Welcome to the third and final installment of my search for full-sized American cars from model year 1970 and later with a three-on-the-three manual transmission. For this installment, we will look at Mopar products. Once again, we have some interesting finds and a few surprises along the way.
For 1970, you could get your Plymouth Fury with a 3-speed transmission with the 225 Slant Six, 318, and 383 2-bbl. engines. This meant that the manual transmission was available on all Furys except for the Sport Fury GT, which came standard with the 440 V8 and TorqueFlite transmission.
For our first survivor, may I present this well-patinaed 1970 Fury II 2-door sedan, photographed back in 2014.
While there are no pictures of the engine compartment or interior, the original post assures us that it has a slant 6 engine and a three on the tree.
Next up, we have this triple-green 1970 Sport Fury from an online ad back in April of 2013. According to the seller, it has 318 V8 engine and (of course) a 3-speed transmission.
Sure enough, you can just make out the clutch pedal in the interior shot above, as well as the gear shifter at the 3:00 position. List price in 1970? About $3,500. Asking price in 2013? $3,500. How’s that for a hedge against inflation?
For 1971, the 3-speed transmission was dropped part way through model year, with the TorqueFlite becoming standard in late 1971 (and thereafter).
Representing the 1971 model year, we have this wonderfully original, low-option 1971 Fury I.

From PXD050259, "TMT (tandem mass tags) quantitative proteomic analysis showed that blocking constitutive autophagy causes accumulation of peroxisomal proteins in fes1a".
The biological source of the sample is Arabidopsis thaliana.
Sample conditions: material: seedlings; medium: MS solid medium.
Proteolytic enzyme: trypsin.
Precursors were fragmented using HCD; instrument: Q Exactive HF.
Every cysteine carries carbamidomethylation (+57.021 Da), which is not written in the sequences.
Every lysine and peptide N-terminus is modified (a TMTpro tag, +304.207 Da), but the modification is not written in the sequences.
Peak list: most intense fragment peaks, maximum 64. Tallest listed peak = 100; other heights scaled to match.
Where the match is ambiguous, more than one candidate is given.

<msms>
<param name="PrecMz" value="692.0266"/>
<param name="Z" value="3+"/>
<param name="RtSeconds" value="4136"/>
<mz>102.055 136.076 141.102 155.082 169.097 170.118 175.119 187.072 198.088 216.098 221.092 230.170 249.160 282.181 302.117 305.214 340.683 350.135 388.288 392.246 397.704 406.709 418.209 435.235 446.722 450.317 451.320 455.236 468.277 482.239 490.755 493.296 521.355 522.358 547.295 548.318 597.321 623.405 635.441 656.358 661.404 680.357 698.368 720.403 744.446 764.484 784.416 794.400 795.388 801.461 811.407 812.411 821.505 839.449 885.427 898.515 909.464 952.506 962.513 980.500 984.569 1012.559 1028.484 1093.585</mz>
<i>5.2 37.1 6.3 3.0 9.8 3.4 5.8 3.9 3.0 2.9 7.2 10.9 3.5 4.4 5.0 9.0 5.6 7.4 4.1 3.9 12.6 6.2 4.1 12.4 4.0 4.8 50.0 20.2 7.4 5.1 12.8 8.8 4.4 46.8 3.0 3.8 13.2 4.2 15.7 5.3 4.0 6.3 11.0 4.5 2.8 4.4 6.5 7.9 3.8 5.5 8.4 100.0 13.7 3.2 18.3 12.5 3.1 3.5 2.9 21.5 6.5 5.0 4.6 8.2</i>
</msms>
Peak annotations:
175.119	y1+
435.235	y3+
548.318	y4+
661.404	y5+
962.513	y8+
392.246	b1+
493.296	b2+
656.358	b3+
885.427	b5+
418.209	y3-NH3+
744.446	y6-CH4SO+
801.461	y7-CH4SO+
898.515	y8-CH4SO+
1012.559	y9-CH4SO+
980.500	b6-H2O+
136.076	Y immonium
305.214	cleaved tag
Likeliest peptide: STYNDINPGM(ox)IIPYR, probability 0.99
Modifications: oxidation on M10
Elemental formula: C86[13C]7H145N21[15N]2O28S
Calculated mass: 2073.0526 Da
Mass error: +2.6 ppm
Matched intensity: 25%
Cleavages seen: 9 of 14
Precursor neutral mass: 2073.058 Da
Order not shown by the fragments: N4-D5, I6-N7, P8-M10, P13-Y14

Per the original seller, this car has no power steering, power brakes, or automatic transmission. Not even carpeting or an AM radio. The fact that it sports only 37,000 miles should surprise no one, as driving a full-sized, slant 6-powered Fury with no power options or even a radio had to be a truly miserable experience.
Only the accessory bumper guards on the rear bumper keep it from being a true zero-option car. If you want to see what really basic transportation looked like in 1971, I highly suggest clicking through to the original post, where there are far more photos than I can reproduce here.
Our final Plymouth is this 1971 Fury Custom found on Craigslist in 2018, with a 318 and a 3-speed transmission. While the original ad is long gone, it was kindly preserved by our friends over at forcbodiesonly.com, a Chrysler C-body forum. Here is a saved excerpt of the original CL ad:
1971 Plymouth Fury – $9500
Classic Plymouth Fury. This is a police interceptor clone used in the movie American Gangster for interior and exterior filming. The actor Josh Brolin was featured using this vehicle. This vehicle was also used in an independent film “Love and Lots of It” showcased at the Tribeca Film Festival. All Movie Documents are available and are included with the vehicle. This vehicle was Professionally Appraised at $13,500 Documents available and included. Interior is clean, 318ci V8.
Factory cut sheet (included) shows the 3 speed manual transmission from the factory, which is not common in a sedan. Always gets attention at the local car shows and cruise nights.
Yes, we have another movie car! What is it with manual transmissions and movie cars, anyways? Is it because they able to take more abuse? Maybe it is easier for stunt drivers to perform stunts like burnouts and power slides? Or maybe it is simply because no one else wants them.